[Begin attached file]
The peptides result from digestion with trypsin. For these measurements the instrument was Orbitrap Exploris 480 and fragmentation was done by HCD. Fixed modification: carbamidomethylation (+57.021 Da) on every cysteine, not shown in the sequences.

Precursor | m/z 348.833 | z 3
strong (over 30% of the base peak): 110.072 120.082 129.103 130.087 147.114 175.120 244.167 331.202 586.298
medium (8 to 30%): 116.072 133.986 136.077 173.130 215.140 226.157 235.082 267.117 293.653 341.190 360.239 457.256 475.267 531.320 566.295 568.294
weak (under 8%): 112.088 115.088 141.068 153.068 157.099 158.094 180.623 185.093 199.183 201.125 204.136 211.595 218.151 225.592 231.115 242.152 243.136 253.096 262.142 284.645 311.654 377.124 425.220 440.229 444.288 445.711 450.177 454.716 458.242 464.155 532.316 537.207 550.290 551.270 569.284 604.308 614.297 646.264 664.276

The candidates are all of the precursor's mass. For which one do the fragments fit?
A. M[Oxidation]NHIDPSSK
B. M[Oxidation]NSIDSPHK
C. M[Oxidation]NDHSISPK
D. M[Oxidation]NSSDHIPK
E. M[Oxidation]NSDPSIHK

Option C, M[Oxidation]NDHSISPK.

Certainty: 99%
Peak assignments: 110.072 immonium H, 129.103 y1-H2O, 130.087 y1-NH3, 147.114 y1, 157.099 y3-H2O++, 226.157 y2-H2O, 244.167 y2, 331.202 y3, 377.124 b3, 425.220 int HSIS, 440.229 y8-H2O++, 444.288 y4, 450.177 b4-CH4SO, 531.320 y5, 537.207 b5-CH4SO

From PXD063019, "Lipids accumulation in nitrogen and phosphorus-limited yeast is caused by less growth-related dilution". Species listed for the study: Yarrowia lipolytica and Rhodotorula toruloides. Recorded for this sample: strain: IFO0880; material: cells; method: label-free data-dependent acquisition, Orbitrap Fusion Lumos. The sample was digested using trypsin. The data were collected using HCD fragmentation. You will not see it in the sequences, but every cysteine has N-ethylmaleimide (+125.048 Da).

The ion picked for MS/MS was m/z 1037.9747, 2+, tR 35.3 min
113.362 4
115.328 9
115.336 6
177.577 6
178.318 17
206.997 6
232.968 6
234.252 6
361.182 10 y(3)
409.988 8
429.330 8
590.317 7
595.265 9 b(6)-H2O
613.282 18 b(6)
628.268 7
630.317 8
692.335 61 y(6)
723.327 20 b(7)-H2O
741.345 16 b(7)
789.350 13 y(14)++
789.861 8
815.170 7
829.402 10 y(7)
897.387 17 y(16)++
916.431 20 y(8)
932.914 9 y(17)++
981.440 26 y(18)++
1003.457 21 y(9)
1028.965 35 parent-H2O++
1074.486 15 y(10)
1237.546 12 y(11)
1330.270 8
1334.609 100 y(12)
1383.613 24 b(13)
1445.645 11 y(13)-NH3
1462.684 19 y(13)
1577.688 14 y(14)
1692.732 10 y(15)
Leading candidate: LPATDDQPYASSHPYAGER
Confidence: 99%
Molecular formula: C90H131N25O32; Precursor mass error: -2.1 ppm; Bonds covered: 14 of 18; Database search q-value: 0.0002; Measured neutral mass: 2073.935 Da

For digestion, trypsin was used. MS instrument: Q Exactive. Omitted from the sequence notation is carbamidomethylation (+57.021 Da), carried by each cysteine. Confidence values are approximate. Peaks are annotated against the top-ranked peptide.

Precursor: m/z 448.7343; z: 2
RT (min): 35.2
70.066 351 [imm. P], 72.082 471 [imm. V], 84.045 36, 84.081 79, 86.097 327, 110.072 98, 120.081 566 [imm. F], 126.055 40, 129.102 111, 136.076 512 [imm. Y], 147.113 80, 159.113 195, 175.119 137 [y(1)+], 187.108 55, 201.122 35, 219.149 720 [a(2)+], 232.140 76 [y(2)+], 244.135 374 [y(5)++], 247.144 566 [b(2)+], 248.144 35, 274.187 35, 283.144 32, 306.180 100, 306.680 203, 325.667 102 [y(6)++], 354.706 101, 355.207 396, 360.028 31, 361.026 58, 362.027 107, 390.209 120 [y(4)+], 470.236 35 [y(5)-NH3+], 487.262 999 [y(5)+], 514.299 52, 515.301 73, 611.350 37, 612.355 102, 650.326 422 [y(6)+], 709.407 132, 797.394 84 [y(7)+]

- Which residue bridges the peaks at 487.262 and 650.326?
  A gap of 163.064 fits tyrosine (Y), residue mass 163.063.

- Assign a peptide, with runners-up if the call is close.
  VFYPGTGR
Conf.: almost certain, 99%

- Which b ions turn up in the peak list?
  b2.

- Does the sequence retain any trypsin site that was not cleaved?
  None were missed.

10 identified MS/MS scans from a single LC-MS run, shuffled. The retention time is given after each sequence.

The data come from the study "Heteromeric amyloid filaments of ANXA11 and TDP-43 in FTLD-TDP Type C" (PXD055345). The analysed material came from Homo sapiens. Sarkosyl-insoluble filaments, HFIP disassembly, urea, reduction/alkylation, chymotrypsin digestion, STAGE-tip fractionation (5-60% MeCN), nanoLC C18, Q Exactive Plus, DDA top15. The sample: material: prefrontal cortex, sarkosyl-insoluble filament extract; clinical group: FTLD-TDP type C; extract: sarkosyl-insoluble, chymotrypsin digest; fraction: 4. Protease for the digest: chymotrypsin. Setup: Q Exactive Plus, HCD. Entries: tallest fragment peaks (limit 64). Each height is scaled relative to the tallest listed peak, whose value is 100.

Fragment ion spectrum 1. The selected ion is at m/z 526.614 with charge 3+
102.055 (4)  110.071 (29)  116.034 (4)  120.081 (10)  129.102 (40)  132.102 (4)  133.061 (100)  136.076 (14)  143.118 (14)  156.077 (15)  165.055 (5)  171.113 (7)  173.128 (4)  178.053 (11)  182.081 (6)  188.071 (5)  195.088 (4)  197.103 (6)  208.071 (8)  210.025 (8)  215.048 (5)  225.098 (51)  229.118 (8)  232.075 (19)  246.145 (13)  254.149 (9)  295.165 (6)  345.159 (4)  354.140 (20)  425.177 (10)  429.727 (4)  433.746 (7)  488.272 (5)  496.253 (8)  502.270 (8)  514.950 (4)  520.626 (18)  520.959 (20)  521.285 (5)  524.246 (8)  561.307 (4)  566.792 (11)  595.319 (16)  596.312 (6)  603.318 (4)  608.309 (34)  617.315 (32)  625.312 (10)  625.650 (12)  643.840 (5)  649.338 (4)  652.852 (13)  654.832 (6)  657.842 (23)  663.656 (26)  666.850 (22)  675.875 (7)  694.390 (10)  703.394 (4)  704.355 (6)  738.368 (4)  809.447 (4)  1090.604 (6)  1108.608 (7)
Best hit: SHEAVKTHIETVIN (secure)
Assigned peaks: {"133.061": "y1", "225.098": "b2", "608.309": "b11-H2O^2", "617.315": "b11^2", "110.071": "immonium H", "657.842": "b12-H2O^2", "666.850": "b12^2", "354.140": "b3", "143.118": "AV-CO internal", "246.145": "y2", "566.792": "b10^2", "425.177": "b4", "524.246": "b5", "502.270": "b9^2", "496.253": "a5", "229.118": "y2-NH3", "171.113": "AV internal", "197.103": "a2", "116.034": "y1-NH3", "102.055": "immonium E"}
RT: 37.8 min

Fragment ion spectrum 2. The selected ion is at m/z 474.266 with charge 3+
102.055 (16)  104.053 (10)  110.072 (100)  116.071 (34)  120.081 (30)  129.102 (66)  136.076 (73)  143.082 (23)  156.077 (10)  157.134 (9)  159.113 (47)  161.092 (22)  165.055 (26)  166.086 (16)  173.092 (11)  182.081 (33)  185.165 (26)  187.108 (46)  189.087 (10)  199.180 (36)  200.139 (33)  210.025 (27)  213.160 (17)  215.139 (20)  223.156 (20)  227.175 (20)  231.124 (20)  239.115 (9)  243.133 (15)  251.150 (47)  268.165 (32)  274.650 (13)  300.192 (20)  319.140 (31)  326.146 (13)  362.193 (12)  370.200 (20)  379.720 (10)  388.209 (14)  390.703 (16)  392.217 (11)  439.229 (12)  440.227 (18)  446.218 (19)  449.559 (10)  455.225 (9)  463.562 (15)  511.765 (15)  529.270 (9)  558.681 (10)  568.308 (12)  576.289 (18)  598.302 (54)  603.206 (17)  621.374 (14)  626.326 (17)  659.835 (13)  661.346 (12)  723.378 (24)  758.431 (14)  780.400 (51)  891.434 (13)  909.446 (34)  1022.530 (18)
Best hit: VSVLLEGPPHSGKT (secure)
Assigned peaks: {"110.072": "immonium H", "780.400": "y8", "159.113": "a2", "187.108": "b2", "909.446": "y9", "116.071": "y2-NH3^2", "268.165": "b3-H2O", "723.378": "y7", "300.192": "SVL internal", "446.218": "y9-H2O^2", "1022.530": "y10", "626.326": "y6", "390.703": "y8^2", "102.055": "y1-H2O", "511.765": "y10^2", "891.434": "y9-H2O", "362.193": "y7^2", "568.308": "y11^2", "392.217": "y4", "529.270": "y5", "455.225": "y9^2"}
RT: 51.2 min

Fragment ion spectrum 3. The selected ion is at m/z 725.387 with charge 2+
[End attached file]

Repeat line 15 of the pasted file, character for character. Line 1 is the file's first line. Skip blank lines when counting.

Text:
From PXD063019, "Lipids accumulation in nitrogen and phosphorus-limited yeast is caused by less growth-related dilution". Species listed for the study: Yarrowia lipolytica and Rhodotorula toruloides. Recorded for this sample: strain: IFO0880; material: cells; method: label-free data-dependent acquisition, Orbitrap Fusion Lumos. The sample was digested using trypsin. The data were collected using HCD fragmentation. You will not see it in the sequences, but every cysteine has N-ethylmaleimide (+125.048 Da).